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Trump’s executive orders biased

Jan 30,2017 - Last updated at Jan 30,2017

By now, Donald Trump’s penchant for exaggeration and self-promotion has become well established.

Whether born of a form of pathological narcissism or just plain hucksterism, his need to claim that everything he does is the biggest and best is unsettling and, at times, embarrassing.

Most troubling is the concern that Trump may actually believe his non-factual boasts, that because his ego is so needy he cannot accept reality.

This is clearly not a comforting quality for a commander-in-chief.

During his first week in office, this weakness has been on full public display. 

Whether in his weirdly vainglorious address before the CIA, his first interview with a major TV network, or on Twitter — the new president has spent way too much time trying to convince the public (and maybe himself?) that his crowds were “the largest in history”, that the applause he received at the CIA set a record, and that massive unprecedented voter fraud was the reason he did not receive more votes than his opponent.

That all these claims are provably untrue does not appear to register with the White House. 

When challenged by media fact-checkers, the president and his staff become belligerent, striking back at the “offending” reporters with threats to have their access denied and future questions unanswered.

More recently, a top White House aide referred to the questioning media as “the enemy”. 

It appears that in the mind of the president and company, the exaggerations and fabrications must be believed — or else!

What we have also learned during this first week of Trump administration is that the president’s penchant for exaggeration or use of “alternative facts” would also be used to advance his agenda.

In signing critical executive orders, the new president has made his case for radical policy changes on immigration, refugees and voter fraud by presenting “evidence” of problems that are either wildly exaggerated or just plain “made up”.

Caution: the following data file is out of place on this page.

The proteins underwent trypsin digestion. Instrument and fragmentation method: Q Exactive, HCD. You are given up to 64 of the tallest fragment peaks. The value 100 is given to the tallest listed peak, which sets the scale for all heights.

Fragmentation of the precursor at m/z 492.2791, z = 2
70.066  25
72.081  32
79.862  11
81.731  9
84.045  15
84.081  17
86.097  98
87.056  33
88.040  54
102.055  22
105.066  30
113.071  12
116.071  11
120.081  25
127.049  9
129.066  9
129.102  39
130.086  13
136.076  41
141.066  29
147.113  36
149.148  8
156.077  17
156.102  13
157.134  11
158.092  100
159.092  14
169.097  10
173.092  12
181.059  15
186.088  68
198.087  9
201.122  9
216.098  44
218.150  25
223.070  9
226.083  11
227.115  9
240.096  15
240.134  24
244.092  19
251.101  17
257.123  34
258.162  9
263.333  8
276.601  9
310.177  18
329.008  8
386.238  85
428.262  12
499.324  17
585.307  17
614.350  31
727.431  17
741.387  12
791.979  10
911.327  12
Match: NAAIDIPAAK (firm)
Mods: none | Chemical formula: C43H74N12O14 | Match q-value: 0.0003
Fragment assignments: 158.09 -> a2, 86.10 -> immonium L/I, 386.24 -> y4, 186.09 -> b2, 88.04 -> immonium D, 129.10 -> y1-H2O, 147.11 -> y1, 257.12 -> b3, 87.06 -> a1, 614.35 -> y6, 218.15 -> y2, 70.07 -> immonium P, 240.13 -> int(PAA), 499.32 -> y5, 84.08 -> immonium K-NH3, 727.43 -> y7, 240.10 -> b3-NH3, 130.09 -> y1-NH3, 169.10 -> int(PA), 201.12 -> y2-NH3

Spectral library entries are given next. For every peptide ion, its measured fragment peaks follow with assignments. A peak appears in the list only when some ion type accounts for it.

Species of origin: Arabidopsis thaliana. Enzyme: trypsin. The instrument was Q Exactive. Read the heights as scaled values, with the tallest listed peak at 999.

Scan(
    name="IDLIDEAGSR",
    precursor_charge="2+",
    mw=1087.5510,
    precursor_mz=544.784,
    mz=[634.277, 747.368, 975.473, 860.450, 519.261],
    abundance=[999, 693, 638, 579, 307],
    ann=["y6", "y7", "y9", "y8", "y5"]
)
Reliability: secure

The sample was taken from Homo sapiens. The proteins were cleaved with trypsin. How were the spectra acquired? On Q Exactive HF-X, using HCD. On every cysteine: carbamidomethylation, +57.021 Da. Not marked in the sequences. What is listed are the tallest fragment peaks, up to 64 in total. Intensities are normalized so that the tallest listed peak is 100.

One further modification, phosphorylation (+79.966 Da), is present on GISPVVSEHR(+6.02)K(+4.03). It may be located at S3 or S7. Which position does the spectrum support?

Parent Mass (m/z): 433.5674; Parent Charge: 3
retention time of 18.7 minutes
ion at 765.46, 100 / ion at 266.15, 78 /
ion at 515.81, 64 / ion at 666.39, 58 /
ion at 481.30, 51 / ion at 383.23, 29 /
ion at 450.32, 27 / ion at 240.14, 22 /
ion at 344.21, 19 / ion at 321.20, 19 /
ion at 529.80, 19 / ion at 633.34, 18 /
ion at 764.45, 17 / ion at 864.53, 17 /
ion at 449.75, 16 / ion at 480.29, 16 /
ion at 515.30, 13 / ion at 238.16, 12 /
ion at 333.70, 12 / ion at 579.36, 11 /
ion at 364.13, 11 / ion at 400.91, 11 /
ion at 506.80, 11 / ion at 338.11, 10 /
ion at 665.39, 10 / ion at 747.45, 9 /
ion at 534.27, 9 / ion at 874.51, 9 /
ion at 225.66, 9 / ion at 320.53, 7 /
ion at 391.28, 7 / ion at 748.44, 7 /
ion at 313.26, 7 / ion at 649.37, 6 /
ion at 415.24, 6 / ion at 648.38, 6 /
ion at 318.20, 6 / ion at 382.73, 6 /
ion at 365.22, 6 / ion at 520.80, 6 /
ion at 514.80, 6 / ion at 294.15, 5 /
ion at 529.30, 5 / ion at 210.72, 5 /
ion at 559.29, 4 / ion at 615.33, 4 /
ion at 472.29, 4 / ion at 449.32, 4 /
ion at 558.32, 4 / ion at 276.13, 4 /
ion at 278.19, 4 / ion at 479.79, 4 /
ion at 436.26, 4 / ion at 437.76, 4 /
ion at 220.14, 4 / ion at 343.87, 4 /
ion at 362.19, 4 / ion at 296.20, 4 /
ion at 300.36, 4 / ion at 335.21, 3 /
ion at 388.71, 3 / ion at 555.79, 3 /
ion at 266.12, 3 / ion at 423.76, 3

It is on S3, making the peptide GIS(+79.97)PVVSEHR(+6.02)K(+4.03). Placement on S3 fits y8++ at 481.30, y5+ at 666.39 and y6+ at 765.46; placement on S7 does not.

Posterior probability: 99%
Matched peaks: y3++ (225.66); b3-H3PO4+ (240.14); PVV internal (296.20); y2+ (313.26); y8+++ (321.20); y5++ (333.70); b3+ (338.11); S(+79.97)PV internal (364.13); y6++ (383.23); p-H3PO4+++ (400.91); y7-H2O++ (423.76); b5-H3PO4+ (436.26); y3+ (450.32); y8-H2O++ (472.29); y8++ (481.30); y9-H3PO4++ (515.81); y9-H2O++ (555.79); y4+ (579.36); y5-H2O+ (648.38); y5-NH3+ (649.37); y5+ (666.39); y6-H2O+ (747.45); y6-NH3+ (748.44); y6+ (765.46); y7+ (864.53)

To justify building a wall between the US and Mexico, for example, Trump argued that the number of migrants illegally “pouring across the border has increased in recent years” and that “all across the country” Americans have been victims of violent crimes perpetrated by these “illegals”.

In fact, the numbers of undocumented individuals entering the US has dramatically declined in recent years and while there certainly have been crimes committed by undocumented immigrants, their numbers are minuscule in relation to the overall
violent crime rate.

But truth does not matter. 

It is the White House’s hope that by exploiting fear and resentment of Latino immigrants, it may generate enough support to build the wall and deport millions of undocumented people.

To make the case for putting a freeze on the US refugee programme and banning Muslim immigration from a list of largely Arab countries, Trump’s executive order falsely claims that “numerous foreign-born individuals have been convicted or implicated in terrorism-related crimes since September 11, 2001...”.

This “fact” is also an exaggeration creating the impression that there are large numbers of foreign-born persons who have been involved in US-based acts of terror. The actual number of such individuals that have been convicted of terror-related charges is less than 40 (with a substantial portion of these being cases of FBI entrapment).

But once again, the truth does not matter, since the White House believes that fear of and bias against Muslim will provide it with enough support to restrict the entry of Muslims and cut the overall number of refugee admissions in half.

Likewise, to back up the claim that there is a need to more closely scrutinise voter rolls and place greater restrictions on voting procedures, Trump has made the claim that 3 to 5 million persons voted illegally in the last election.

To buttress his case, he and his staff cited studies whose authors deny that their work shows any evidence of massive voter fraud.

While there is no real justification for the president to make the claim of massive voter fraud, truth does not matter. What counts is that there is a fear of “minority voters” swaying elections — and that will be enough to provide some backing to Republican efforts to further their voter suppression agenda — making it more difficult for the poor, the elderly and minority groups to vote.

What Trump has learned is that “he can fool some of the people all of the time”.

He has built his case for policy change by projecting arguments that prey on fear and prejudice — against Latinos, African Americans, and Arabs and Muslims.

Fear and prejudice helped him win an election and so far they appear to be giving him just enough edge to radically transform US immigration and refugee policy and to place new and onerous restrictions on how Americans vote.

The question that remains is can the president continue on his merry way and be able to “fool all of the people all of the time”?

I think not.

While he may, for a short time, get away with exaggerations and fabrication about groups that his supporters fear, I think his ultimate undoing will be his fragile ego and its inability to accept reality.

 

The bizarre rants he kept repeating all week about how big his audiences were and how beloved he is indicate an excessive neediness and a lack of control that may lead him to take an embarrassing step too far.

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